I specialize in Cinema and Media Studies with certificates in Media Policy at the Annenberg School of Communication and Legal Studies at UPenn Carey Law School. My research and teaching interests lie at the intersection of American film and media studies, Black and ethnic studies, and how legal policy on data and technology (re)draws lines of civic inclusion. My article on the imbrication of Black bodies and sound technology was recently published in Screen (Oxford University Press, Autumn 2021) and a second article on critical race intellectual property is being revised for American Quarterly (John Hopkins Press), the official journal of the American Studies Association.
My dissertation, Not Your Average Joe: Classical Hollywood’s Data Wars, looks back to the first uses of modern information-gathering techniques into the arena of media production to assess contemporary critical debates about algorithmic culture in light of a longer history of interdisciplinary negotiation. This study offers a historical and technical genealogy of platforms such as Netflix which use massive amounts of data to produce and market content, collecting “taste signals” like searches, fast-forwarding and binge-watching to anticipate audience behavior. My project proceeds chronologically and explores the various methods and approaches used to measure audiences from applied sociology and psychology in the 1920s, to an eclectic mix of audience interviews, community studies, and questionaries in the 1930s, to the statistical sampling methods of the 1940s-1950s still used today. One of the dissertation’s main claims is that by interrogating the purported “objectivity” of statistics, Black press writers historically prefigure interventions by contemporary media scholars who analyze how data collection goes beyond merely gathering information, but assigns and reassigns gender, race, sexuality, and citizen status. Furthermore, by thinking through the impact of media effects research on Hollywood mores, I consider how we might view “data collection” as a potential aesthetic category—as generators of new narrative forms and aesthetic paradigms—and not only an ideological or methodological practice. This media genealogy of data mining bridges conversations in film history and quantitative media studies by historicizing key shifts on what constitutes “data” when it comes to understanding motion pictures—all the while negotiating the sharp protests by audiences on the grounds that “scientific” measures cannot fully explain and reproduce a phenomenon as complex as the cinematic experience.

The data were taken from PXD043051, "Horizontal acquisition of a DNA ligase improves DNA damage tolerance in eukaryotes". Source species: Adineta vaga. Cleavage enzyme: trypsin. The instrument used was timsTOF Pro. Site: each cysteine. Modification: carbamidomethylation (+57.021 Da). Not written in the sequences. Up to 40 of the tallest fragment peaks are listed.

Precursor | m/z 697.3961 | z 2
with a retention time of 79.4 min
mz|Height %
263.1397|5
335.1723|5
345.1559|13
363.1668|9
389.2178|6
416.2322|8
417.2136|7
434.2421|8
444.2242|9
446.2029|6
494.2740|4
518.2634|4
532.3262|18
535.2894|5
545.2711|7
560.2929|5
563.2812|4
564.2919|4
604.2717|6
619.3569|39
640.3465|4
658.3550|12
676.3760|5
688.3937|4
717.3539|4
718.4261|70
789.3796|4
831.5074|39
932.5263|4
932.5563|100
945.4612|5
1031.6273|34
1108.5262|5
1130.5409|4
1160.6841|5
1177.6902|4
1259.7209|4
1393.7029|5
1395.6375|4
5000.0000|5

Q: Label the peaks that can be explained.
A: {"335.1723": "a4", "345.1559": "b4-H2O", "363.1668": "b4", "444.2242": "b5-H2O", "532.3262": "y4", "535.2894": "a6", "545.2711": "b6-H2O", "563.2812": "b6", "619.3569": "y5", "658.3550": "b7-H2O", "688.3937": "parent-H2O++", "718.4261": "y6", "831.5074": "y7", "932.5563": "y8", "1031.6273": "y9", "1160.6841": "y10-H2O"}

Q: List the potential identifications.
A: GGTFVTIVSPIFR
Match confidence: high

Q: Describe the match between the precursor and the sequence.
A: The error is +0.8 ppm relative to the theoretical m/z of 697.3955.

When not writing or teaching, you can find me walking my Shetland Sheepdog, Pongo, in the city.